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Strange bedfellows: growing unanimity on sentencing changes

If asked to give an example of common ground existing between Heritage Action and the NAACP, most people in Missouri or elsewhere across the country would likely be rendered mute. The former group is an ultra-conservative organization, with the latter espousing reform that broadly embraces minority rights and diversity across the country.

A similar response might also ensue if a ready connection is sought between the Tea Party and the American Civil Liberties Union.

And yet there is a connection -- a mutual merging of interest, if you will -- among all these groups, and it is strongly pushing a reform agenda in Congress that seems likely to yield material changes in criminal sentencing for federal crimes.

Dick Durbin, a Democratic senator from Illinois, puts it this way:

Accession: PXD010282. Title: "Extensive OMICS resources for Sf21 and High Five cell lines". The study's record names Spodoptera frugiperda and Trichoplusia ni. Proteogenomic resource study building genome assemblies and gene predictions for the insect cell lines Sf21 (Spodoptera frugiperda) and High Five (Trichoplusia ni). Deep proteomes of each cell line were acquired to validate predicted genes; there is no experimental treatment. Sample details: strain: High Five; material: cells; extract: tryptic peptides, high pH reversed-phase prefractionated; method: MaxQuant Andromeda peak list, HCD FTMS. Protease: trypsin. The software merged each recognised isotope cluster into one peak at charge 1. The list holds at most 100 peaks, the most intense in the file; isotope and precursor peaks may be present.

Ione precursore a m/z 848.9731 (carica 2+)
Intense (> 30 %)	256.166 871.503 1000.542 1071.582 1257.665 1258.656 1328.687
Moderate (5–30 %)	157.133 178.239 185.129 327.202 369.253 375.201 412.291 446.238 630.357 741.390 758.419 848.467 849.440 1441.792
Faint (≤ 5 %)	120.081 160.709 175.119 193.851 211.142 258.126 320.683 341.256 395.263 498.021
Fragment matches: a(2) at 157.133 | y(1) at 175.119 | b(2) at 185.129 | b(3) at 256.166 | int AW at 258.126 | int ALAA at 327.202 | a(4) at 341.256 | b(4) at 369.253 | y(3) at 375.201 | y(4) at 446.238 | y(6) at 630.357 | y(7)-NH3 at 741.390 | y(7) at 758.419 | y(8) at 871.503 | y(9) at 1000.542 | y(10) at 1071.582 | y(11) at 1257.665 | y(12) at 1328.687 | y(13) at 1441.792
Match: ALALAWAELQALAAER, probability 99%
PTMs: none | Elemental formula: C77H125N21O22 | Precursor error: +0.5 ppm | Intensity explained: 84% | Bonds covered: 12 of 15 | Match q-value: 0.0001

“People are coming here for different reasons,” he says, “but there is a real opportunity.”

That cited opportunity lies in crafting legislation to substantially modify existing law that now strikes many Americans as being overly punitive and even a relic of a bygone past. Congress passed legislation decades ago that put into play mandatory minimum sentencing rules, pursuant to which judges saw their sentencing discretion curbed, with prosecutorial powers over sentencing outcomes being significantly enhanced.

The result: More than half of all federal prisoners are now incarcerated for lengthy terms -- often for decades, sometimes for life -- on drug charges, with many of those inmates being first-time offenders. The social and economic costs to the country are staggeringly high.

And thus reform is in the wind, with significant changes seemingly on the horizon.

We will keep readers posted of any material developments that occur in this important area of federal criminal law.

Source: Fox News, "Congress shows bipartisan support of changing mandatory sentencing laws," Jan. 5, 2014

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